LONDON (Reuters) - After damaging stories about porn films, bath plugs and barbecues charged to the public, British Prime Minister Gordon Brown has fast-tracked an inquiry into the allowances that MPs claim to supplement their salaries.
The level of extra allowances has sparked fierce debate about whether they are justifiable. Britain’s members of parliament, once paid with fish, claimed 93 million pounds ($138 million) in expenses last year.
Public fury intensified after scans of expense claim receipts for all MPs were leaked to the media last month.
The most embarrassing case was that of Home Secretary Jacqui Smith, who admitted that a claim was submitted for two porn films her husband rented. The 10 pounds has since been repaid.
Smith also claimed 88 pence for a bath plug, 550 pounds for a stone sink and 39.99 pounds for a barbeque set to fit out her constituency home, according to the leaks. She has denied claiming the barbeque.
Britain’s MPs have come a long way since the 13th century, when some were paid in mackerel. Lawmakers are now entitled to an annual salary of 64,766 pounds.
But tales of padding out basic pay with lavish spending at a time when thousands are losing their jobs are an unwelcome headache for Brown as he tries to keep his economic recovery agenda to the forefront before an election next year.
The receipts, covering claims going back to 2004, are set to be released officially this year. Brown has requested that a parliamentary inquiry into the expenses be fast-tracked.
Members of Brown’s ruling Labour Party will receive the most scrutiny, according to Justin Fisher, political science professor at Brunel University.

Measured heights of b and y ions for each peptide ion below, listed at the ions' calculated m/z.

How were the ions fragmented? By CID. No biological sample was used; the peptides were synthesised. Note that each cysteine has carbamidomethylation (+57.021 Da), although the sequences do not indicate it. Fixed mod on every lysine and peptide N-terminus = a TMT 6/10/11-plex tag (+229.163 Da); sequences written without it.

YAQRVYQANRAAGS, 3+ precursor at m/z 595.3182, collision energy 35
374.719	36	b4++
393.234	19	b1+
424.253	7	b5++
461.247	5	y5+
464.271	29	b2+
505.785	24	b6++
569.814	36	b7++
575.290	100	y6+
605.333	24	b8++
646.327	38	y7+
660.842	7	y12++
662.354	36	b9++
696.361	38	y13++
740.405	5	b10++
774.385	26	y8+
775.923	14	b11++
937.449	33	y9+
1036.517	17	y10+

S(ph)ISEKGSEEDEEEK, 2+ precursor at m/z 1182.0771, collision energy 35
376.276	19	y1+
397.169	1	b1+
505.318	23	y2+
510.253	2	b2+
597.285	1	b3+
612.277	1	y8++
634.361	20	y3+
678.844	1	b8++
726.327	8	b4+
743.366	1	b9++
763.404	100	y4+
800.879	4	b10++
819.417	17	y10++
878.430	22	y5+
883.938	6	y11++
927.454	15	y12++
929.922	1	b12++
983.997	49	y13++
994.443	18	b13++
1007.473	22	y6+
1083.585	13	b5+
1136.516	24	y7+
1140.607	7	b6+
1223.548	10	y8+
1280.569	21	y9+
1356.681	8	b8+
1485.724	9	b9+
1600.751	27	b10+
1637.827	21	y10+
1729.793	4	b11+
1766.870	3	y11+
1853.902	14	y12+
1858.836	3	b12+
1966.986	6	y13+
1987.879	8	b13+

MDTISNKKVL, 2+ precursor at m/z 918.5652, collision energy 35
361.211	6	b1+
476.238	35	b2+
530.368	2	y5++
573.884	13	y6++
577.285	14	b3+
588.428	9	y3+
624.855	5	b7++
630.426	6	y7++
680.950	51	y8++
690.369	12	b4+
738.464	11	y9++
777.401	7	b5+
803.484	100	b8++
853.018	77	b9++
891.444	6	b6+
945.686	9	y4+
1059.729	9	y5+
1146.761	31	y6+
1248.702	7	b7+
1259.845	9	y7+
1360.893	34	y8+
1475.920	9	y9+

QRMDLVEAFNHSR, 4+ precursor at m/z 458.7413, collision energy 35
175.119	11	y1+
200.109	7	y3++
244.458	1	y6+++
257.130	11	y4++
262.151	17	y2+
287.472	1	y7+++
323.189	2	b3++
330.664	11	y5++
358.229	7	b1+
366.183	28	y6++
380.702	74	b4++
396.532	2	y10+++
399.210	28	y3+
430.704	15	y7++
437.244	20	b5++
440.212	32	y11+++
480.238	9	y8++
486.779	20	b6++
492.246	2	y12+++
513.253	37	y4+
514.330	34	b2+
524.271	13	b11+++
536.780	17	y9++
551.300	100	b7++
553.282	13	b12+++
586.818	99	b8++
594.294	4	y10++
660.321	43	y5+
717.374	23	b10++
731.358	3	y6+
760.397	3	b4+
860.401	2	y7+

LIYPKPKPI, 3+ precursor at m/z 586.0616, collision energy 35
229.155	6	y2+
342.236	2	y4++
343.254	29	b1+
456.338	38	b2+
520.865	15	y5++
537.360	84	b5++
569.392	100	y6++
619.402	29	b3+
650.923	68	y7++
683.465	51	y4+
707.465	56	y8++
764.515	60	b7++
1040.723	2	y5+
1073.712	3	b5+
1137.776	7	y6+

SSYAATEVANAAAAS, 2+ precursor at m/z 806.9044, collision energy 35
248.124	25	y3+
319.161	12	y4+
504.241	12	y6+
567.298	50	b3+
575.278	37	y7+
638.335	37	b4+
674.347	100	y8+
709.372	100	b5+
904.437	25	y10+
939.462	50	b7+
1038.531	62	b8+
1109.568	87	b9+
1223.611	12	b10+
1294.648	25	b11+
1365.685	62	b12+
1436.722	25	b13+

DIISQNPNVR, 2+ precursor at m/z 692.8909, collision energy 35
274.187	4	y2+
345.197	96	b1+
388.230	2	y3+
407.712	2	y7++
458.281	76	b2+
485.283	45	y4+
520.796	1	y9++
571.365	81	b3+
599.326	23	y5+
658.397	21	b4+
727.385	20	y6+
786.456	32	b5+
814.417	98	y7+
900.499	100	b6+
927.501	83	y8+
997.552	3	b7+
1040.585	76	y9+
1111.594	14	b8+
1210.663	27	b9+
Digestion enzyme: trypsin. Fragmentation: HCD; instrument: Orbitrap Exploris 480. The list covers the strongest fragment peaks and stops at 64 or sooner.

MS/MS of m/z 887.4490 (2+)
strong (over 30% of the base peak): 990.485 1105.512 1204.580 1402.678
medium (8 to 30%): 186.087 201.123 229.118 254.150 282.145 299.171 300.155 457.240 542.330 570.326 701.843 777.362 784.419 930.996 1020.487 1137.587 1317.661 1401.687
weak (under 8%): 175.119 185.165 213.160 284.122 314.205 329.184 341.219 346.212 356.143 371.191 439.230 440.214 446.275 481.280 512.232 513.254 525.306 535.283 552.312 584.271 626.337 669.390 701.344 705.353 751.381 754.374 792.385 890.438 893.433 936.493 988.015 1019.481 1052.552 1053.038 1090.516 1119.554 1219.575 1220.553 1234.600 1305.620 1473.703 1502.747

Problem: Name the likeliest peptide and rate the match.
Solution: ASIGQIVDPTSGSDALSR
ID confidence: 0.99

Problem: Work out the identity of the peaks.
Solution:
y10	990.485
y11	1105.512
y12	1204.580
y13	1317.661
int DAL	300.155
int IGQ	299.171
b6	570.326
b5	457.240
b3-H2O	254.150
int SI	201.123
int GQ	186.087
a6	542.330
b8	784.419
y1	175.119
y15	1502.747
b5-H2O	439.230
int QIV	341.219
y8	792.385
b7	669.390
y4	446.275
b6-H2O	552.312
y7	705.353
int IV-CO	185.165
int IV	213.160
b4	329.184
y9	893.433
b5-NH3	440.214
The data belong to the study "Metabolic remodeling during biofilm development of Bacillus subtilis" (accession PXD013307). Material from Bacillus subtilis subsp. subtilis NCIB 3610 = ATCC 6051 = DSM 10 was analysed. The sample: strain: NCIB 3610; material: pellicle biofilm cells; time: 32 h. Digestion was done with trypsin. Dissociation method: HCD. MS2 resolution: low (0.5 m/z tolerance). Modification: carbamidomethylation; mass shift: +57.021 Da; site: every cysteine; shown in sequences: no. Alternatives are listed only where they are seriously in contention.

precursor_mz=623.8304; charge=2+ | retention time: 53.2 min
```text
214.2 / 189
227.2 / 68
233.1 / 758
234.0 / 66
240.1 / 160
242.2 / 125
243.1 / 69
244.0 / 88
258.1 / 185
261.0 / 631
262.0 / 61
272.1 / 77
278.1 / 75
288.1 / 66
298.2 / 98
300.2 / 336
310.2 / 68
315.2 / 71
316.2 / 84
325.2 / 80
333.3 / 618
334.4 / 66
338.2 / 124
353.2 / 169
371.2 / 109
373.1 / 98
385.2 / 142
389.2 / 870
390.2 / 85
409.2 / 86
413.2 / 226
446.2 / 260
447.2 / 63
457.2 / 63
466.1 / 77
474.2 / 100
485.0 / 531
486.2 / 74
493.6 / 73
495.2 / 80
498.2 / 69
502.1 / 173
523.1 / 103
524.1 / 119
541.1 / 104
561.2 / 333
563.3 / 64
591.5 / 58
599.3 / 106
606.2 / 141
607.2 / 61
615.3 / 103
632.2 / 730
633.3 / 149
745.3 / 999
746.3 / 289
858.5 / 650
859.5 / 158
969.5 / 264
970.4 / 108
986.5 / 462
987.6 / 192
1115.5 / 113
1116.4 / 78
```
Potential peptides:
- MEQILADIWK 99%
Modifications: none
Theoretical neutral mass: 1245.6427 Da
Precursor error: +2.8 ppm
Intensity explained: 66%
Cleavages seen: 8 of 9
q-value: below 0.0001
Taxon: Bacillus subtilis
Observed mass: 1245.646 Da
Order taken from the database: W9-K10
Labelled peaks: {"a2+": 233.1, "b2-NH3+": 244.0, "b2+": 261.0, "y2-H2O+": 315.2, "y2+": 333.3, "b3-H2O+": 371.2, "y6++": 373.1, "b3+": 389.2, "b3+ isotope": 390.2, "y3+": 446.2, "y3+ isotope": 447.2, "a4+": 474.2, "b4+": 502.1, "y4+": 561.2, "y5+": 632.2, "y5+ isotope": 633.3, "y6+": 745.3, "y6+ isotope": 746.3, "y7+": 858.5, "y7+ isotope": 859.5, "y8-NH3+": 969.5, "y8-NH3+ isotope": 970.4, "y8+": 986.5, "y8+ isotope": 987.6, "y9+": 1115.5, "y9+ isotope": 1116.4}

“There could be potentially an advantage for the government, but by that I mean it may simply neutralize the issue, but that is going to be set against the backdrop of the release of information where people will comb through receipts,” he said.
“All MPs, but particularly MPs from the governing party, are going to have a rough ride in the autumn.”
The standards committee, set up to restore public faith in politics after a series of sleaze scandals in the 1990s, has said it hopes to publish “challenging recommendations.”
One of the most contentious issues is the accommodation allowance that allows MPs representing constituencies outside London to claim up to 24,222 pounds a year in mortgage interest payments, rent, furnishings and utility bills.
They are also entitled to 100,000 pounds a year to employ staff and rent office space.
The accommodation allowance is designed to help those MPs meet the cost of living in London. MPs must designate a property as their main home, usually in London, then claim expenses on their “second” home, usually their constituency property.
Smith herself is under investigation by parliamentary authorities over whether she should have declared a rented room in her sister’s London home as her main residence. She claimed 22,948 pounds toward running her constituency home last year.
Employment Minister Tony McNulty also faces a probe after he was found to have claimed 60,000 pounds since 2001 for staying in his parents’ home, though his constituency home was only a few miles away.
Despite the predictable anger over the issue, Fisher said it was right to provide politicians with the financial means to conduct their business.
“MPs should be cautious about going for a knee-jerk reaction because the vast majority of these expenses are entirely legitimate, but whether or not some people don’t view them as legitimate is in some ways not relevant,” he said.
“They need large expenses simply do to their job.”
Reporting by Frank Prenesti; Editing by Jonathan Wright